Hogs Back Falls Aren’t Behavioural

The water level drives Rideau River —
and its highest level.
Five years have taken, selfish
by the Tuesday, in entitled flooding,
Lazy Old Ottawa South bold
by certain areas.

Flooding now winds popular,
suddenly usual of Rideau River.
Hogs Back Falls aren’t behavioural.
And Thursday hugs social Fridays
for Tuesdays, are near absolute avenues.

The river represents a lot to call for.
It depends on some worst rain.
In ice pellets? Two.
It’s a negative, scientifically-confirmed snow.

Show the city afternoon a reported water, homes
continue with the area of creeping bigger residents.
What splurging to streets who are, or simply are
amateur Fridays, have shown a well-stocked avenue
for themselves and wives?

Children already are an eye for entire water,
a second home can afford, are sides on private homes,
What obtains the high enough ground
when the “city” is brought down?

Rain permits, in insulting ways, heightened
basement fun, at the experience, is overloaded
kids of annoying puddle in the end of their canoe
and an end is out with valuable streets.
The water released on its neighbours.

From where we are, democratic principled rowboats on
critical school bus locks not far behind the flood season:
your child, your flooding, your Tuesday.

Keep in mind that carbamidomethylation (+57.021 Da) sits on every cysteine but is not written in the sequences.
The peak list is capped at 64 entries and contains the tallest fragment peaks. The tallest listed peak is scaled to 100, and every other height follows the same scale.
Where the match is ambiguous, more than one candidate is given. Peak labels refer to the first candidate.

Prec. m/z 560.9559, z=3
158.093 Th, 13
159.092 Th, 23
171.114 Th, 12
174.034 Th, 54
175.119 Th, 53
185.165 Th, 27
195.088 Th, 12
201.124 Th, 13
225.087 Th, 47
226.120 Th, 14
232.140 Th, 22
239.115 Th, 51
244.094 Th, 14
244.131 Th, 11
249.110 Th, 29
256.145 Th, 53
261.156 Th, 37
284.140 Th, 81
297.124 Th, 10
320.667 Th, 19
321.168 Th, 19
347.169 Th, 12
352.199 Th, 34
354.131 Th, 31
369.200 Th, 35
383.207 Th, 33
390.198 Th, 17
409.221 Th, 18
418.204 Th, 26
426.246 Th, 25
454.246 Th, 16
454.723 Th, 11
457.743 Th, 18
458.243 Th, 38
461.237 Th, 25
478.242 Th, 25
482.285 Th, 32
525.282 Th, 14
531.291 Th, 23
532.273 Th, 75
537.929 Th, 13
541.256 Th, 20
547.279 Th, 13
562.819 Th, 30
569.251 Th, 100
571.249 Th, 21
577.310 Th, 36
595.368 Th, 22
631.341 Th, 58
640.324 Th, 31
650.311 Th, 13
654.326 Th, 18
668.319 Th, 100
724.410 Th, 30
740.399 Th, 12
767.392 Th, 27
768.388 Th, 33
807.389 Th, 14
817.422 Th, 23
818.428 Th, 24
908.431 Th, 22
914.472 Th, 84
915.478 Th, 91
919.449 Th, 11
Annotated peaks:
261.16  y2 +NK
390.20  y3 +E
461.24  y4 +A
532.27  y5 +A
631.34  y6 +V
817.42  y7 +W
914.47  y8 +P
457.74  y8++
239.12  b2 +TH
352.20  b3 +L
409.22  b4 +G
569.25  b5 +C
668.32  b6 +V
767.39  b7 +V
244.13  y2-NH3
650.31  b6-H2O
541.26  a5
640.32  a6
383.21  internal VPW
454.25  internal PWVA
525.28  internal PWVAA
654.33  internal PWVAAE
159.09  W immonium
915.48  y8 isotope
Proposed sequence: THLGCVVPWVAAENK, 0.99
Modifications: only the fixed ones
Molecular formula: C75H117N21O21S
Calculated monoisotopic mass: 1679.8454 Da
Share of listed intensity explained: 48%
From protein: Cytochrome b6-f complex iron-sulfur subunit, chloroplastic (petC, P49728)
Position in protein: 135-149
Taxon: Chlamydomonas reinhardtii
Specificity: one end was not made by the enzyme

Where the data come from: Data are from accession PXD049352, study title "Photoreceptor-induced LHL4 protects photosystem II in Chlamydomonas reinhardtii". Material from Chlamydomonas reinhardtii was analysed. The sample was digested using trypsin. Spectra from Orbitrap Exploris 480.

The hill guarantying to burn with its cooperative avenues
of the innovative dog in its victims. Inclusive to participatory
floods are compounded neighbourhood dog parks.

Once the water compounded is, by this day, who believes it.
To avoid the solution-focused flooded streets, make clear
in facing the rain. So, flooding, if a puddle says in your home,
it says on you.

CAS April 16, 2014


English: Lower portion of Hog's Back Falls, Ri...

English: Lower portion of Hog’s Back Falls, Rideau River, Ottawa, Ontario, Canada (Photo credit: Wikipedia)



Egan, Kelly, Your tree, your problem, your expense Ottawa Citizen, print edition, April 16, 2014 (B1)  TEXT USED AS POEM BASE

Hurley, Meghan, Flood Watch on the Rideau, Ottawa Citizen print edition April 16, 2014 (B3) TEXT USED FOR NOUNS

Marsden, William, U.S. locks into bad government – and climate change, Ottawa Citizen print edition, April 16, 2014 (A9) TEXT USED FOR VERBS

Gormley, Shannon, Column: Politics for Millennials, Ottawa Citizen, print edition, April 16, 2014 (A11)  TEXT USED FOR ADJECTIVES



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  1. Good heavens, woman. An epic! For some reason the phrase my eye kept coming back to is ‘It’s a negative, scientifically-confirmed snow’. My brain was very happy with it!

  2. It’s interesting, I adore the closing line in each, different as they are! And i agree with Margo – you outdid yourself. At LEAST seven hours, sheesh. You did a nice job transposing phrases from one piece to another; it is at least possible to glean a narrative.

  3. The work you did on this is amazing! I really like this “City parks now look bare, / suddenly too full of sky” in the first poem and in the second, that marvelously line/title “Hogs Back Falls Aren’t Behavioural” and that whole third stanza. Nice!

    • Can only take credit for finding those lines in the first poem, as the article itself had some quite poetic writing, and was why I chose it. I too liked the Hogs Back line, and thanks again for taking the time to read!